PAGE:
President Wilson appointed William B. Wilson as his Secretary of Labor. Scottish-born Bill Wilson was a close friend of Tobin’s. As Secretary-Treasurer of the United Mine Workers (UMW), Bill Wilson had worked as a miner before being as elected for two terms as a Congressman from his Pennsylvania district. The UMW offices were near Teamster headquarters in Indianapolis, which also served as the city headquarters for a number of unions.
On March 4, 1913 just a few hours before Woodrow Wilson took office, President William H. Taft signed into law the act that gave birth to the Department of Labor. Not much fanfare was given to this historical act due to it being the Inauguration Day for President Woodrow Wilson and all the activities associated with it.
President Wilson appointed a former coal miner and Secretary Treasurer of United Coal Miners, William B. Wilson, to serve as the first Secretary of Labor. Tobin admired Secretary Wilson and credited him with improving labor-management relations in the U.S., especially his work to enhance the plight of women and minorities in the workforce. Not to mention, of course, his strong support of labor unions.
The labor movement had begun a new chapter with Woodrow Wilson in the White House and, subsequently, Dan Tobin became more vocal – and more political – in his staunch advocacy for issues involving labor. On the political stage, Tobin was beginning to become a powerful voice for change.
During the Wilson years, Tobin would communicate a politicized message to the membership, which prior to the election of Woodrow Wilson had been rare within the labor movement. AFL President Gompers was wary of becoming too involved in politics, fearful it might hamper the union effort. Tobin, however, realized the power of having friends in Washington and began to pontificate with a political bent in his speeches and writings. Each month in the International Teamster, Tobin addressed the membership with a message of unity and activism. For Tobin, the push to become political was a way to tackle the issues of working people, which was reinforced by the Wilson Administration’s support of labor unions. It was becoming increasingly clear that when it came to political activism, the Democratic Party was where the Teamsters would need to galvanize their support.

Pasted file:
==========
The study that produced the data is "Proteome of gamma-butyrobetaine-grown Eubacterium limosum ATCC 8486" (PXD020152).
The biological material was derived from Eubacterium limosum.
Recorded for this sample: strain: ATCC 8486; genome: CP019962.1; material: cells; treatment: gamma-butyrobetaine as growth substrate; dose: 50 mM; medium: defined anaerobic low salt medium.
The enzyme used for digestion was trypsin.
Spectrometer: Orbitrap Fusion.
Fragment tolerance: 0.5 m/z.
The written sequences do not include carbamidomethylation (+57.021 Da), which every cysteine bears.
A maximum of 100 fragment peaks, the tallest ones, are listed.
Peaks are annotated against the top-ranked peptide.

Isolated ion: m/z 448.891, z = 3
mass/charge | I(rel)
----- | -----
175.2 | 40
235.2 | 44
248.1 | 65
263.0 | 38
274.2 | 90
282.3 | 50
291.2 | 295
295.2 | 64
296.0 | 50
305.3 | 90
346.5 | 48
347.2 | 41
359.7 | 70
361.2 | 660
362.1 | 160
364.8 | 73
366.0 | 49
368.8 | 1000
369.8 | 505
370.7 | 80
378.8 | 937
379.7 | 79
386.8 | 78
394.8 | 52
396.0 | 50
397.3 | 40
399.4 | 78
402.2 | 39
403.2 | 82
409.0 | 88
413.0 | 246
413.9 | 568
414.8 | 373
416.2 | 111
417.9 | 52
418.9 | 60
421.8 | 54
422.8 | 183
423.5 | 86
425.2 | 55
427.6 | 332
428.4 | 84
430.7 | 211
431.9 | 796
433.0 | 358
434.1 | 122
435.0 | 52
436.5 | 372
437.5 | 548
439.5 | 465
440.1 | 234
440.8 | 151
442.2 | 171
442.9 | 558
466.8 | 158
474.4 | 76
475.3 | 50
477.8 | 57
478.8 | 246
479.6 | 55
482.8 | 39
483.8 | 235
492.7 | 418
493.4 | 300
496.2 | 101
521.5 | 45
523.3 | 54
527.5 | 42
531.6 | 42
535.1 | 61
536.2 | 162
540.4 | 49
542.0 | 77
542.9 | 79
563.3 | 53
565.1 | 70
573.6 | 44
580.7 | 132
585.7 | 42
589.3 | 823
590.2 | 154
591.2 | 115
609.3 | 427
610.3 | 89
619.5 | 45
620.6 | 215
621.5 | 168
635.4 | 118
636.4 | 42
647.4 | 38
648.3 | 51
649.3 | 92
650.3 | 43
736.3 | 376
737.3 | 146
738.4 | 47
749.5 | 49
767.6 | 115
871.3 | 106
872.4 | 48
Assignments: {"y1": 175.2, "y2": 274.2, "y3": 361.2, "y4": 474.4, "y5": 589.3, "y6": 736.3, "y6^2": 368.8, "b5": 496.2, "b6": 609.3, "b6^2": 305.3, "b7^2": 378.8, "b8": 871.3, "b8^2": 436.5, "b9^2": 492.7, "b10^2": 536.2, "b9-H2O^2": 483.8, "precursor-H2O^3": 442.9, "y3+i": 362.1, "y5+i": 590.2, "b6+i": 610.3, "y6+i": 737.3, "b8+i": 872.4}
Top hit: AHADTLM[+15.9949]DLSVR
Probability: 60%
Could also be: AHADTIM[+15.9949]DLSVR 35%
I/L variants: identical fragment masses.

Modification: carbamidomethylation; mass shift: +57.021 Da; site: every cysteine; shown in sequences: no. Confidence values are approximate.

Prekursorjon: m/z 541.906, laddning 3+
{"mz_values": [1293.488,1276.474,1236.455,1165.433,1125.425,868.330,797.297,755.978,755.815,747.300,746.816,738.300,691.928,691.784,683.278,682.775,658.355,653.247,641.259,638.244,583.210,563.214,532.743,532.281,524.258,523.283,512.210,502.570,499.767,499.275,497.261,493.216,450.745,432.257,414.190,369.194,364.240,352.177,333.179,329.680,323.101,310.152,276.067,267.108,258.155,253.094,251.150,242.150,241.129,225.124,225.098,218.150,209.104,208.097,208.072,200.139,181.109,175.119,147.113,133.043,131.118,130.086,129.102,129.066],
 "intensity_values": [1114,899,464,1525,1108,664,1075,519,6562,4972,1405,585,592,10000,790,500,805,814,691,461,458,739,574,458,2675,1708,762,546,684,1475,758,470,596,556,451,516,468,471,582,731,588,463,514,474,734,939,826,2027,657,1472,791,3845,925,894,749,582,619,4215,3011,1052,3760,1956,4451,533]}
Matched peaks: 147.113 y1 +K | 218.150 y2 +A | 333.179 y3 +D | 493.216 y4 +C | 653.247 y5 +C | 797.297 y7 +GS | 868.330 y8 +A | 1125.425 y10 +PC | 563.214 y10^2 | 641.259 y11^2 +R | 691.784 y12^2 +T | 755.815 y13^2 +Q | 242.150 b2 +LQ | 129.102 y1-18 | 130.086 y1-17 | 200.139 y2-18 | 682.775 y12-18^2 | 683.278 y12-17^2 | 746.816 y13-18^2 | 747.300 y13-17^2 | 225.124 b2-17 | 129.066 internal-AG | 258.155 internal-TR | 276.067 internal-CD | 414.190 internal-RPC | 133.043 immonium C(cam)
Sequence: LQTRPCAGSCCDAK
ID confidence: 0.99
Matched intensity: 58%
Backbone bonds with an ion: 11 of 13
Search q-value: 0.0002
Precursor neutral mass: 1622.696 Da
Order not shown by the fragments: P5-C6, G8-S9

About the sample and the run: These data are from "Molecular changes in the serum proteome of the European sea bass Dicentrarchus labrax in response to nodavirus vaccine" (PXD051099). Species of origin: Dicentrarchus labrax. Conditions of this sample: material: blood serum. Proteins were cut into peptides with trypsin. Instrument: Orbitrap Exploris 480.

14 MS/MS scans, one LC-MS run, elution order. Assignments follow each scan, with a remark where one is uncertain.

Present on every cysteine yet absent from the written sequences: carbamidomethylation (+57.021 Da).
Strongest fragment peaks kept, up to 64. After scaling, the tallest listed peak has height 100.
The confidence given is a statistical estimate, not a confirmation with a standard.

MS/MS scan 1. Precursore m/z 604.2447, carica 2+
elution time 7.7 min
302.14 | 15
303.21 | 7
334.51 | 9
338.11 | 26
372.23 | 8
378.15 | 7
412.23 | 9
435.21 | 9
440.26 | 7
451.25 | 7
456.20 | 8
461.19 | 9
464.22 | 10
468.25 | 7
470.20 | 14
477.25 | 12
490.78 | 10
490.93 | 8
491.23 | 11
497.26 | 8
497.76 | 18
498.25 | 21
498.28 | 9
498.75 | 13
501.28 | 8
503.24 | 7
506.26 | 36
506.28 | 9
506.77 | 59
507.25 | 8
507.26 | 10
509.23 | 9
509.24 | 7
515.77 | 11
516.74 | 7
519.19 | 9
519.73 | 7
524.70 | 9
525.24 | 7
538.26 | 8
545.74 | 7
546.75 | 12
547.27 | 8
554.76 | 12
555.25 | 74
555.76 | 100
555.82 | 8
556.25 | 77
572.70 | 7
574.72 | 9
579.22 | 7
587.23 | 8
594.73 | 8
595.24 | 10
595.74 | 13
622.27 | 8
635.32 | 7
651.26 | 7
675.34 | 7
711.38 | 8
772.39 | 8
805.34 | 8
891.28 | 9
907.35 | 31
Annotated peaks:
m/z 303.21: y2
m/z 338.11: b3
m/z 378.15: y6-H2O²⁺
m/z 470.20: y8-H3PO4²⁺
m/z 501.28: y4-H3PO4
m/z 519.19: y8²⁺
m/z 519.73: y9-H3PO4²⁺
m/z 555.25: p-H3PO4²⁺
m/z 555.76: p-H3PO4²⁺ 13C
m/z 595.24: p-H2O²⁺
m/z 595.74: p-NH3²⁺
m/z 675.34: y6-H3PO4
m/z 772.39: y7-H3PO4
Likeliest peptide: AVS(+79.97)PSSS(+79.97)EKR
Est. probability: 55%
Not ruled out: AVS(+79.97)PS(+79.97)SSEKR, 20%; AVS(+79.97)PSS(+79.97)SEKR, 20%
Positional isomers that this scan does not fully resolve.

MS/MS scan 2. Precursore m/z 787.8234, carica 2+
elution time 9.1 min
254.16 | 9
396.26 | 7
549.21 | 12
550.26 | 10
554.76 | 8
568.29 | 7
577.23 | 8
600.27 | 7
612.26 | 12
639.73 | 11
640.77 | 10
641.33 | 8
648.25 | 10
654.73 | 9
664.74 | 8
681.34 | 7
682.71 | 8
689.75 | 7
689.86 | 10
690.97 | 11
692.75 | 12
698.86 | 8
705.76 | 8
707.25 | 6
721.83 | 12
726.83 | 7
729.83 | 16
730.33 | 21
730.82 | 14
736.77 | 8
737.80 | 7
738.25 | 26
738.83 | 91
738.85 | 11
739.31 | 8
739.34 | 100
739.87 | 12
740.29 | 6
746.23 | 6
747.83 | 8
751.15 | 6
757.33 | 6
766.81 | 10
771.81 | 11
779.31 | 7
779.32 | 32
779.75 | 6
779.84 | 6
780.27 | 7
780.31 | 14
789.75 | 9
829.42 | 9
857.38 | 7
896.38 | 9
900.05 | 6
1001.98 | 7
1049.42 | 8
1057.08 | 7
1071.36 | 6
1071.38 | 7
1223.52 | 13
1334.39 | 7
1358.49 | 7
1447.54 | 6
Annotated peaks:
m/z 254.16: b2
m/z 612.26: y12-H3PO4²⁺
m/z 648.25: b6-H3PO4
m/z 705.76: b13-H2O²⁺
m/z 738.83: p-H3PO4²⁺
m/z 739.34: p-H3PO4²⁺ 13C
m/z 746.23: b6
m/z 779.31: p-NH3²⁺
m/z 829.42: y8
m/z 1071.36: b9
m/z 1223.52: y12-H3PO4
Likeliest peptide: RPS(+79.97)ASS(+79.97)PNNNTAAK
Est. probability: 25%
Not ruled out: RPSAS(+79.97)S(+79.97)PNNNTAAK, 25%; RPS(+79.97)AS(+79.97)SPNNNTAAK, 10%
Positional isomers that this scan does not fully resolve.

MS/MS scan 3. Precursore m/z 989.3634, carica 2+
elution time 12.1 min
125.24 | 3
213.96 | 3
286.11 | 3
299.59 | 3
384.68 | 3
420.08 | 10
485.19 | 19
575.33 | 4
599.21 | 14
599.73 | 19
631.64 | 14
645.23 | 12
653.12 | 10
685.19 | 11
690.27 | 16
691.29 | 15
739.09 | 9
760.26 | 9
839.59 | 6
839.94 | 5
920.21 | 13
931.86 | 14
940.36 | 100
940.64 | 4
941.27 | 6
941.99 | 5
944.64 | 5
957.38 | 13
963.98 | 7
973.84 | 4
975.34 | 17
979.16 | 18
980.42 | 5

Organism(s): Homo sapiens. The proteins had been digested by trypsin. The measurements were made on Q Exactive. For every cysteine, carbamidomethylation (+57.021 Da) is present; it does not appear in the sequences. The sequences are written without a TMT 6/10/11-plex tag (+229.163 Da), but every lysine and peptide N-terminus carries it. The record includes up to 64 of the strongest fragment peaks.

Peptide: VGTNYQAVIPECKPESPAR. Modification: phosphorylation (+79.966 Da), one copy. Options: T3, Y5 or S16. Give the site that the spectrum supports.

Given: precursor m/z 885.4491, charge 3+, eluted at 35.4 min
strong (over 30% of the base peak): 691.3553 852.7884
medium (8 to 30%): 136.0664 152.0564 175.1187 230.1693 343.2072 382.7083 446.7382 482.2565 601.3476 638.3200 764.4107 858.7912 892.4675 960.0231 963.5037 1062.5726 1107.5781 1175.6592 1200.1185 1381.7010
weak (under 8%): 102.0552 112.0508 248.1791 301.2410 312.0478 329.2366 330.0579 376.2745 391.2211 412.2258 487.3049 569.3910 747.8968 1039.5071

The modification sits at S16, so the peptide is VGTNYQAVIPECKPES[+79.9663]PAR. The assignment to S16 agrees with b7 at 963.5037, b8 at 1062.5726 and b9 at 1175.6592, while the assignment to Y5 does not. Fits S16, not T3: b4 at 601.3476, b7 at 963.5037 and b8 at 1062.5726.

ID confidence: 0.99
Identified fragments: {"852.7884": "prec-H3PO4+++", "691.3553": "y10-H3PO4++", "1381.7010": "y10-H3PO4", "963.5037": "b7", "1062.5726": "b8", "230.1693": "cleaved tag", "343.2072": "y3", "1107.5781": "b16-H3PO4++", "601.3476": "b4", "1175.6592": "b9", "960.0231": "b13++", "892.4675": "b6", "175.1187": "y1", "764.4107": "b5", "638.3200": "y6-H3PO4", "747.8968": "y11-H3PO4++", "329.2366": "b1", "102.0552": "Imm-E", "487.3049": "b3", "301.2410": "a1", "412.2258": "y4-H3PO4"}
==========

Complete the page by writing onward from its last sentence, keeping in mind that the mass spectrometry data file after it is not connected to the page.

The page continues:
In Tobin’s mind, all workers not only deserved respect; they also deserved to live free from poverty. At the time, tens of thousands of fully-employed workers were still scraping to get by, forced to work gruesome hours in grueling conditions and still living in poverty. In his monthly column in April 1913, Tobin became one of the first to term the phrase “living wage.” In an article from the April issue of the International Teamster, Tobin explained the concept: “What we mean by living wage is a wage sufficient to enable an individual to develop its faculties to a reasonable extent at least. It means he must have sufficient food, clothing and shelter to insure health, and he must have sufficient recreation to enable him to recreate and get that diversion which is necessary to growth of mind and body.” To think that one hundred plus years later our members are still fighting for these basic rights is both humbling and troublesome.